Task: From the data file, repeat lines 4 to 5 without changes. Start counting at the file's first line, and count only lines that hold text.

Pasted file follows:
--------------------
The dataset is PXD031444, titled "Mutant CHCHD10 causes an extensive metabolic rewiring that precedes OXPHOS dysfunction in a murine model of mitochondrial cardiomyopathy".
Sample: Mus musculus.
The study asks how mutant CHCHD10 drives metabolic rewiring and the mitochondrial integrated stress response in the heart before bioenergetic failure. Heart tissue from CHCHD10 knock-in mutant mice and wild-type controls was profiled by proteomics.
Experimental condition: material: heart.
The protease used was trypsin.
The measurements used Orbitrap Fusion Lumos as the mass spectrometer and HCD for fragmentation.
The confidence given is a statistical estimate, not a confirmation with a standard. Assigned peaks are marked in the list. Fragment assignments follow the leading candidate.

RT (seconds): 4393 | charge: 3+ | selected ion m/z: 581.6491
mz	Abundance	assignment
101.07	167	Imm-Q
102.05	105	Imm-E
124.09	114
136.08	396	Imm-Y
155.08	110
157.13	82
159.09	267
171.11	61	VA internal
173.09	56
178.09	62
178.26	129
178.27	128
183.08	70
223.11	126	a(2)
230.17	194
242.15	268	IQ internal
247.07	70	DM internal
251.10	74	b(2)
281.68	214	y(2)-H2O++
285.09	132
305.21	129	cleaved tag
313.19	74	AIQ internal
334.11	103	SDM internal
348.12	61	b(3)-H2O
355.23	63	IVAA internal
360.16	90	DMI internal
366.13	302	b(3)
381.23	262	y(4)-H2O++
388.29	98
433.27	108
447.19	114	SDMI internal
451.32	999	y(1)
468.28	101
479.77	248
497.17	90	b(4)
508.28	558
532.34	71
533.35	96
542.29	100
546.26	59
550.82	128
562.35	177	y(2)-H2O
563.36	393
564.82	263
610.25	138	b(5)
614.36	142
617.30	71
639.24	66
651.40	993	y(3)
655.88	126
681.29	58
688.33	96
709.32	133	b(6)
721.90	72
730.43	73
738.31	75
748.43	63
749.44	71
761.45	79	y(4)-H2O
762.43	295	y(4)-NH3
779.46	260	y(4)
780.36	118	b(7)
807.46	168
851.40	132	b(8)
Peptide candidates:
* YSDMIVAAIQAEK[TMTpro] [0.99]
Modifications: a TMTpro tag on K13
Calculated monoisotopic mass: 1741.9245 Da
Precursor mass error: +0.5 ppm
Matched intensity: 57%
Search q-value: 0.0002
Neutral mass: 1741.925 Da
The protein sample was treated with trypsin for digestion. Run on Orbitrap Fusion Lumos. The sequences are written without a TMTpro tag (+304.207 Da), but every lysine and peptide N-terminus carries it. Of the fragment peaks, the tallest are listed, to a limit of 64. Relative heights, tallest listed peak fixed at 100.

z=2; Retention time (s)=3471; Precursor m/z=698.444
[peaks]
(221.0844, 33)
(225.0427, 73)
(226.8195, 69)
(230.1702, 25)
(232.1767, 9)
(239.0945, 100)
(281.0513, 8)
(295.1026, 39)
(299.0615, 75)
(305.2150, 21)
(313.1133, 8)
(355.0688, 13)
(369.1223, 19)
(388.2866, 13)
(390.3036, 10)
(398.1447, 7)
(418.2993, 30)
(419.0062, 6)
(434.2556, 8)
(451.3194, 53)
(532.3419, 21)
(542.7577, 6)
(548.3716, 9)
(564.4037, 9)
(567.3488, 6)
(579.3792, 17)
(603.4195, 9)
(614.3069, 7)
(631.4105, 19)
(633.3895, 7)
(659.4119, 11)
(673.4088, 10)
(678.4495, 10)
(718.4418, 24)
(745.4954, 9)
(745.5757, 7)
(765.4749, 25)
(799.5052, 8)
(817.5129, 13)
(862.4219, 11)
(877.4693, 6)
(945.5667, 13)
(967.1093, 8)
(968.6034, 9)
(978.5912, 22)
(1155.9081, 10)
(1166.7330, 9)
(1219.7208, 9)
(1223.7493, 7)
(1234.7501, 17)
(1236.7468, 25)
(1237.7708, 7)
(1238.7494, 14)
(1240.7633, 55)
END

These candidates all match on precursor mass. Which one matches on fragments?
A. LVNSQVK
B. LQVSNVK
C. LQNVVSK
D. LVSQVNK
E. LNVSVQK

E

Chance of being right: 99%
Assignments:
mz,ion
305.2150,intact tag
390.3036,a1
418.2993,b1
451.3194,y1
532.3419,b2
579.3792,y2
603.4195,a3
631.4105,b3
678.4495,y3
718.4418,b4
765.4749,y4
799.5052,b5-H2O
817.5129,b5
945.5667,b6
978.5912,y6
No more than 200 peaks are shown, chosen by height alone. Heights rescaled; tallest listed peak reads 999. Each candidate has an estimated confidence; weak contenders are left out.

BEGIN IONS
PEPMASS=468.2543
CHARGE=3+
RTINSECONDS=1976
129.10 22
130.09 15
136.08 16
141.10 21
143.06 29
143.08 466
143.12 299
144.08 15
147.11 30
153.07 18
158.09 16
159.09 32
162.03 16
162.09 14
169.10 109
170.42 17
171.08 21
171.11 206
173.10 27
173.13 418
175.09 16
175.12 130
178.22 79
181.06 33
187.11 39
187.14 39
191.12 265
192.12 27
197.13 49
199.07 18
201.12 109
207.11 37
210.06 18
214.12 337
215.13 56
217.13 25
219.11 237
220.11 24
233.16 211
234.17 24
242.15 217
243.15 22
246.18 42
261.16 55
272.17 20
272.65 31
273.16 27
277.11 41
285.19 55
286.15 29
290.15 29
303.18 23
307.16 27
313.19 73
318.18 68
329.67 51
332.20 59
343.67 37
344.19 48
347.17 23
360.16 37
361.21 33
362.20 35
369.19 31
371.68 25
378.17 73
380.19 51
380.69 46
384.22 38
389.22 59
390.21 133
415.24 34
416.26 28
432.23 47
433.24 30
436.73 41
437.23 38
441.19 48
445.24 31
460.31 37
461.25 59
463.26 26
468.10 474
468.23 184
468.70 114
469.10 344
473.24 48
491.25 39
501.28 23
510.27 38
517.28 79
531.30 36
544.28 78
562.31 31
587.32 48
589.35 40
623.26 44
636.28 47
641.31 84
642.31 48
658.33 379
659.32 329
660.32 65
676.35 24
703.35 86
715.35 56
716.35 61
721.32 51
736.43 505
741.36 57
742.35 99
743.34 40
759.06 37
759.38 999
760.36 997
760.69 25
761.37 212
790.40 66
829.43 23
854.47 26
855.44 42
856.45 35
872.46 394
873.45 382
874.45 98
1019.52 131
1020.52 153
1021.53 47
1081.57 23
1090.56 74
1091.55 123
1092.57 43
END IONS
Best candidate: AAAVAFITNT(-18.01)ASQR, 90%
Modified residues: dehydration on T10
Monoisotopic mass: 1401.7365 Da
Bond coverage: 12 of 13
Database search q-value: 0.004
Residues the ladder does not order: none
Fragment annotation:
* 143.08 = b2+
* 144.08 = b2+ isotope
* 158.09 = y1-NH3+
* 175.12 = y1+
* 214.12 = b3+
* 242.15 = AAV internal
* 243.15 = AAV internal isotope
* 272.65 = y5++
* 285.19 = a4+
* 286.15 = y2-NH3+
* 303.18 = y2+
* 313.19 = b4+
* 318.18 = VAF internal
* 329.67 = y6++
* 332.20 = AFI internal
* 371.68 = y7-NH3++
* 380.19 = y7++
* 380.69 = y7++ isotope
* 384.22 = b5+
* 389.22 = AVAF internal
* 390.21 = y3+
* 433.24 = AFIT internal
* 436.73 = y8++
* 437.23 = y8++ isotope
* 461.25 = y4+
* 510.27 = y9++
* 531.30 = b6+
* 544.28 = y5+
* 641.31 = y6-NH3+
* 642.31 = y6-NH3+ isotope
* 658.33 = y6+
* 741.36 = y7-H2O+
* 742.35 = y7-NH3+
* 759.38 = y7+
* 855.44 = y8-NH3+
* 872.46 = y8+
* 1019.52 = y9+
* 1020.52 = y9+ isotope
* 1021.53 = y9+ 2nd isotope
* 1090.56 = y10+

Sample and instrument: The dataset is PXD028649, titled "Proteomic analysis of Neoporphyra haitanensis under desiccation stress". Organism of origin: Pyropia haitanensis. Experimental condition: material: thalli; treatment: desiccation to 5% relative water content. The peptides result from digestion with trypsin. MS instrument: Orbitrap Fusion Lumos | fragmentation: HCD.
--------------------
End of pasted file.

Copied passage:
Experimental condition: material: heart.
The protease used was trypsin.